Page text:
TIME Photos

The 22 Most Surprising Photos of the Month

From dogs suckling tiger cubs to earthquake skaters, each photograph will surprise you as TIME shares the most outrageous images from August 2014

TIME natural disaster

How 10 Seconds Could Save Lives During Earthquakes

Napa Area Businesses Continue Recovery Effort From Earthquake
A crack runs down the center of an earthquake-damaged street in Napa, Calif., on Aug. 26, 2014 Justin Sullivan—Getty Images

California eyes warning system after latest quake

Ten seconds could save your life. That’s the message from researchers developing an early-warning system in California that could eventually alert the public an earthquake is about to hit.

The research program, run by the U.S. Geological Survey (USGS) in partnership with several California universities, is still in beta form, but was put to the test last weekend when an earthquake struck the Napa area. At the University of California, Berkeley, to the south, the system detected and sent out a warning signal to the scientists about six seconds before the tremor reached the area.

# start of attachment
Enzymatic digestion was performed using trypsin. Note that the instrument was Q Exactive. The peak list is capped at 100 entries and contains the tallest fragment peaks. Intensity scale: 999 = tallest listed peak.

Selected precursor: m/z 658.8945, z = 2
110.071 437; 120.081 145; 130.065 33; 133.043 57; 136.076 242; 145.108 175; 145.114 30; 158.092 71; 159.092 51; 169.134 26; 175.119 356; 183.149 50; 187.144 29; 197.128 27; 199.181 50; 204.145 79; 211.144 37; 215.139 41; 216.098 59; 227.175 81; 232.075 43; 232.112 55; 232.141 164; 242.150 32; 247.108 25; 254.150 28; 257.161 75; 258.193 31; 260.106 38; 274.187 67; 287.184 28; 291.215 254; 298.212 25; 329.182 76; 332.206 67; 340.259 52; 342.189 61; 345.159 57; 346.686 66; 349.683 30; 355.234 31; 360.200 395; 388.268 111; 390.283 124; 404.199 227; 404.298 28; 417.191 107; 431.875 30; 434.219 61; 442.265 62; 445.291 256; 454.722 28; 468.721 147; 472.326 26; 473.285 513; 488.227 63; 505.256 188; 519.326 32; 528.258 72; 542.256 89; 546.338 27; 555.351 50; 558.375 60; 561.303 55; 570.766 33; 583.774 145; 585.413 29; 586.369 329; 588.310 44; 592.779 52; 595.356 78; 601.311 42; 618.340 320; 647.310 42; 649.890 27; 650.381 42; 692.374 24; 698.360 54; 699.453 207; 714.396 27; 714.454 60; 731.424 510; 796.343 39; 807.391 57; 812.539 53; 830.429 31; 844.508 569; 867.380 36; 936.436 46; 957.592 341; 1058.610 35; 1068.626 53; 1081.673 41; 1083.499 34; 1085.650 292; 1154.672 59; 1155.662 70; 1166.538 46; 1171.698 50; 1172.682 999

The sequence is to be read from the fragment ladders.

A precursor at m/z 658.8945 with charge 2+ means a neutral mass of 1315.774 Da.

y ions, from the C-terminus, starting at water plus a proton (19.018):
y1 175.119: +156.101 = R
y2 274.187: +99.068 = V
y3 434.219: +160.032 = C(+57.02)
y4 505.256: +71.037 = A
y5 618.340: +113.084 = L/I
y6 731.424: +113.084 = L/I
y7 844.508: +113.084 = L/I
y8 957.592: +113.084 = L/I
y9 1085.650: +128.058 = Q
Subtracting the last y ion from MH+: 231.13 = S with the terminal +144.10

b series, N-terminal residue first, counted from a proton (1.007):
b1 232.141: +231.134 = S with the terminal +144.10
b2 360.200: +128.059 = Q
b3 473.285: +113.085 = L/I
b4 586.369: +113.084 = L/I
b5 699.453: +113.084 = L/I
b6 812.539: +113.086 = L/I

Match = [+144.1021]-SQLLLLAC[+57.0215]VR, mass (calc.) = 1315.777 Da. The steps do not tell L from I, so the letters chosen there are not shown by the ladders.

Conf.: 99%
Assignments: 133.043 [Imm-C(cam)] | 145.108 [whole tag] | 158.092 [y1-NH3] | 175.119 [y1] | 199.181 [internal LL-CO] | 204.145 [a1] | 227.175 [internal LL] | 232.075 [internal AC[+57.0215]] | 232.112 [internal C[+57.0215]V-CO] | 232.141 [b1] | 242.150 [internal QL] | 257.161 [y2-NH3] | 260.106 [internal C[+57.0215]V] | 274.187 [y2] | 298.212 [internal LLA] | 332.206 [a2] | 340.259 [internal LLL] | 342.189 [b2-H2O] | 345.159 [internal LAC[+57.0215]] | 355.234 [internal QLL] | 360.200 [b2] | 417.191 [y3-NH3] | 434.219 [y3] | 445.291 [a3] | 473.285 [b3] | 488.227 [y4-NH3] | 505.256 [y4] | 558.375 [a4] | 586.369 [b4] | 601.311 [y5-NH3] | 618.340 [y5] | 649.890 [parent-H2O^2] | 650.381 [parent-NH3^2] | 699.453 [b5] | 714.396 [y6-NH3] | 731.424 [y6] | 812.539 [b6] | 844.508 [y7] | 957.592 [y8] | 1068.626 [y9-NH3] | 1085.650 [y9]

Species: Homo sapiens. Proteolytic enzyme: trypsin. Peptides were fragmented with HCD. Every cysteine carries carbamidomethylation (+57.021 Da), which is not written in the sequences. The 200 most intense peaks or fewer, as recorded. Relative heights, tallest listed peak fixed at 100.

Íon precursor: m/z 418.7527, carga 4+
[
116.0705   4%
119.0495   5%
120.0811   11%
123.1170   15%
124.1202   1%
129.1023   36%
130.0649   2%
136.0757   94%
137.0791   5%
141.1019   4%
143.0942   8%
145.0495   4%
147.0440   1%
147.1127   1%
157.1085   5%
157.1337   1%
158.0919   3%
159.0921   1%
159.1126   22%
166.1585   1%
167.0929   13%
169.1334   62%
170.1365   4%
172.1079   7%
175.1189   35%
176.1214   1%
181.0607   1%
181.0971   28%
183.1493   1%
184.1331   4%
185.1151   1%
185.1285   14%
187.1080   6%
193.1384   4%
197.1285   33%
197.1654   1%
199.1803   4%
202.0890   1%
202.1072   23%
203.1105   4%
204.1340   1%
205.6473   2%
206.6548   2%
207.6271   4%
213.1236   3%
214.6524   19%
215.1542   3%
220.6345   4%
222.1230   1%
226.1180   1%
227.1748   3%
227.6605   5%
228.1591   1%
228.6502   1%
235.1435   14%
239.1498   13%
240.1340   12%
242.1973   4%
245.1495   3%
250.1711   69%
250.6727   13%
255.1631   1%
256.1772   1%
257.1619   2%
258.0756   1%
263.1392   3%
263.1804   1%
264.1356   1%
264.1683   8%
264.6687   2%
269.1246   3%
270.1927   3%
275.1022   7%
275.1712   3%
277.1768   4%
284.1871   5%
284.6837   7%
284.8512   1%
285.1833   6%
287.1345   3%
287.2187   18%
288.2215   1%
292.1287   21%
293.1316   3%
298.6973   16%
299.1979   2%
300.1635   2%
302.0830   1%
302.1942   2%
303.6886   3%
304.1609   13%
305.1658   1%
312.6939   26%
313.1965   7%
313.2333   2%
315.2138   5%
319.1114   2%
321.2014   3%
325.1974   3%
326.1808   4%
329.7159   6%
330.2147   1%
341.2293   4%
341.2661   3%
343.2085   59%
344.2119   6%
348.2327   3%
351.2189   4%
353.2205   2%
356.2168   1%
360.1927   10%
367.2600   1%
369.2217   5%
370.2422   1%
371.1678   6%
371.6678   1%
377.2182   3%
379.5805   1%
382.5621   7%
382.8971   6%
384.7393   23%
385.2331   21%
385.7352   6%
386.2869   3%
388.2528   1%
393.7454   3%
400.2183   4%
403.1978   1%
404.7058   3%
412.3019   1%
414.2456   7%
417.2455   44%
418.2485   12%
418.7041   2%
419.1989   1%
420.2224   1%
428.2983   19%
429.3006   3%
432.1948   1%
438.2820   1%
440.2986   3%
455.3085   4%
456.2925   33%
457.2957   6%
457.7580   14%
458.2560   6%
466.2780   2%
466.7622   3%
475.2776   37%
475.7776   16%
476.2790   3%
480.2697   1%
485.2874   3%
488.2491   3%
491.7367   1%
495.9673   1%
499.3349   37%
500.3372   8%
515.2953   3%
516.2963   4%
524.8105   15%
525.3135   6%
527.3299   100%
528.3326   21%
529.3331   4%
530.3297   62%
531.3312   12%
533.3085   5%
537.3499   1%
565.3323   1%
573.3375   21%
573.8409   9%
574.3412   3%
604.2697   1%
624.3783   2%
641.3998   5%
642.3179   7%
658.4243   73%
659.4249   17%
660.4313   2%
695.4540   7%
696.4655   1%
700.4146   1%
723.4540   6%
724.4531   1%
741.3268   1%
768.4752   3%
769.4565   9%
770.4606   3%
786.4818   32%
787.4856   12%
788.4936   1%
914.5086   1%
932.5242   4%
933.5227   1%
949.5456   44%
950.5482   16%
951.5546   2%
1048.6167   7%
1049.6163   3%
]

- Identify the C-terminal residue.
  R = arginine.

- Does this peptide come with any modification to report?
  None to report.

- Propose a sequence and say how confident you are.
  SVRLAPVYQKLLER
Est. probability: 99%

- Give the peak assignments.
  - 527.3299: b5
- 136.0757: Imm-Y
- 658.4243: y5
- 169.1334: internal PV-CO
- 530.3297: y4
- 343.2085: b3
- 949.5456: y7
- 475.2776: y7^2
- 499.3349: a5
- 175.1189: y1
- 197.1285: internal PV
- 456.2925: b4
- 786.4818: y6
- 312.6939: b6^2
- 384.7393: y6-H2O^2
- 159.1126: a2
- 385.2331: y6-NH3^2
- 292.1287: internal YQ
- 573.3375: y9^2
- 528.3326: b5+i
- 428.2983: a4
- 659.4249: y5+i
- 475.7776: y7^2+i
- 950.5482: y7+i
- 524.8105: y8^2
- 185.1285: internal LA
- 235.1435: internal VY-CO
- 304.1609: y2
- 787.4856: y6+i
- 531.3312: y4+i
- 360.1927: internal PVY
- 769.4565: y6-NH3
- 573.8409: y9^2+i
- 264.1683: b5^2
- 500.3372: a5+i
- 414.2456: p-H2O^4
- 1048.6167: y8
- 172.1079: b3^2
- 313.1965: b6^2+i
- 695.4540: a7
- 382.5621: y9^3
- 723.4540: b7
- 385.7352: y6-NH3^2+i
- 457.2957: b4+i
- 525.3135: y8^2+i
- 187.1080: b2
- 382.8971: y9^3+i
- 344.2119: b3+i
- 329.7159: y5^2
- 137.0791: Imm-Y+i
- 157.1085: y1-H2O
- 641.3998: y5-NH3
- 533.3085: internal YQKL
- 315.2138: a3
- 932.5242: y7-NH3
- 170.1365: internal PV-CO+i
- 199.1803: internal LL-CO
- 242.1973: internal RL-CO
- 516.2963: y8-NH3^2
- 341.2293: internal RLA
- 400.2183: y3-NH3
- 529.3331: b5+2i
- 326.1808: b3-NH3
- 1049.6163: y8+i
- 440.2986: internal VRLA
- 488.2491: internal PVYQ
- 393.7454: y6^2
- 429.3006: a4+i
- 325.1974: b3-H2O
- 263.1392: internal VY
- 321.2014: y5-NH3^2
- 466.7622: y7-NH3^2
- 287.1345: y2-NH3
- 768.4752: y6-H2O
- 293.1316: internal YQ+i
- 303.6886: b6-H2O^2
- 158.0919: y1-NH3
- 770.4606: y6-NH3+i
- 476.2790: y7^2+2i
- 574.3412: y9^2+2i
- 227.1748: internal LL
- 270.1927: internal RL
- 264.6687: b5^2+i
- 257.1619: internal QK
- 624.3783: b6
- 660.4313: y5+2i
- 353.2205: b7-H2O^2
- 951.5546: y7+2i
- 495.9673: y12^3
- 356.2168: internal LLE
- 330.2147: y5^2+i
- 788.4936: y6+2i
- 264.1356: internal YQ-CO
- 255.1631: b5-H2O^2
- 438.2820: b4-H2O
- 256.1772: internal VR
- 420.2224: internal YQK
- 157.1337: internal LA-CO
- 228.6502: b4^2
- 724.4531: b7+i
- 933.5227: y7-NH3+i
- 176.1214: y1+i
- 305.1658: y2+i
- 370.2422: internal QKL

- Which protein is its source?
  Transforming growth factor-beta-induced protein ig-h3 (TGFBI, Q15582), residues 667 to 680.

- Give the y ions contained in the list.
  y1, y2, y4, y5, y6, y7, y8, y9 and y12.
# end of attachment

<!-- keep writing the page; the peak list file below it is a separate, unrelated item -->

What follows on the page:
The technology behind the system uses sensors across the state that detect early waves from an earthquake before the main event strikes. While it’s not possible to issue warnings to those located right next to an earthquake epicenter, those further away could be warned seconds or even a minute in advance.

Doug Given, USGS’s early-earthquake-warning coordinator, says 10 seconds might not seem like a lot, but it could be enough for people to take cover before an earthquake hits and for public services and private industry to take precautionary steps. This might include systems that force elevators to let passengers off at the closest available floor and those that let first responders know they should open garage doors ahead of tremors so they can quickly begin search-and-rescue missions afterward. Given says other applications include letting hospitals know an earthquake is coming, so they can prepare doctors and patients. “If you’re in an MRI machine, you might want them to pull you out before it starts shaking hard,” says Given. Likewise, he says surgeons performing delicate operations — on eyes, for example — could have notice that their work is about to be interrupted.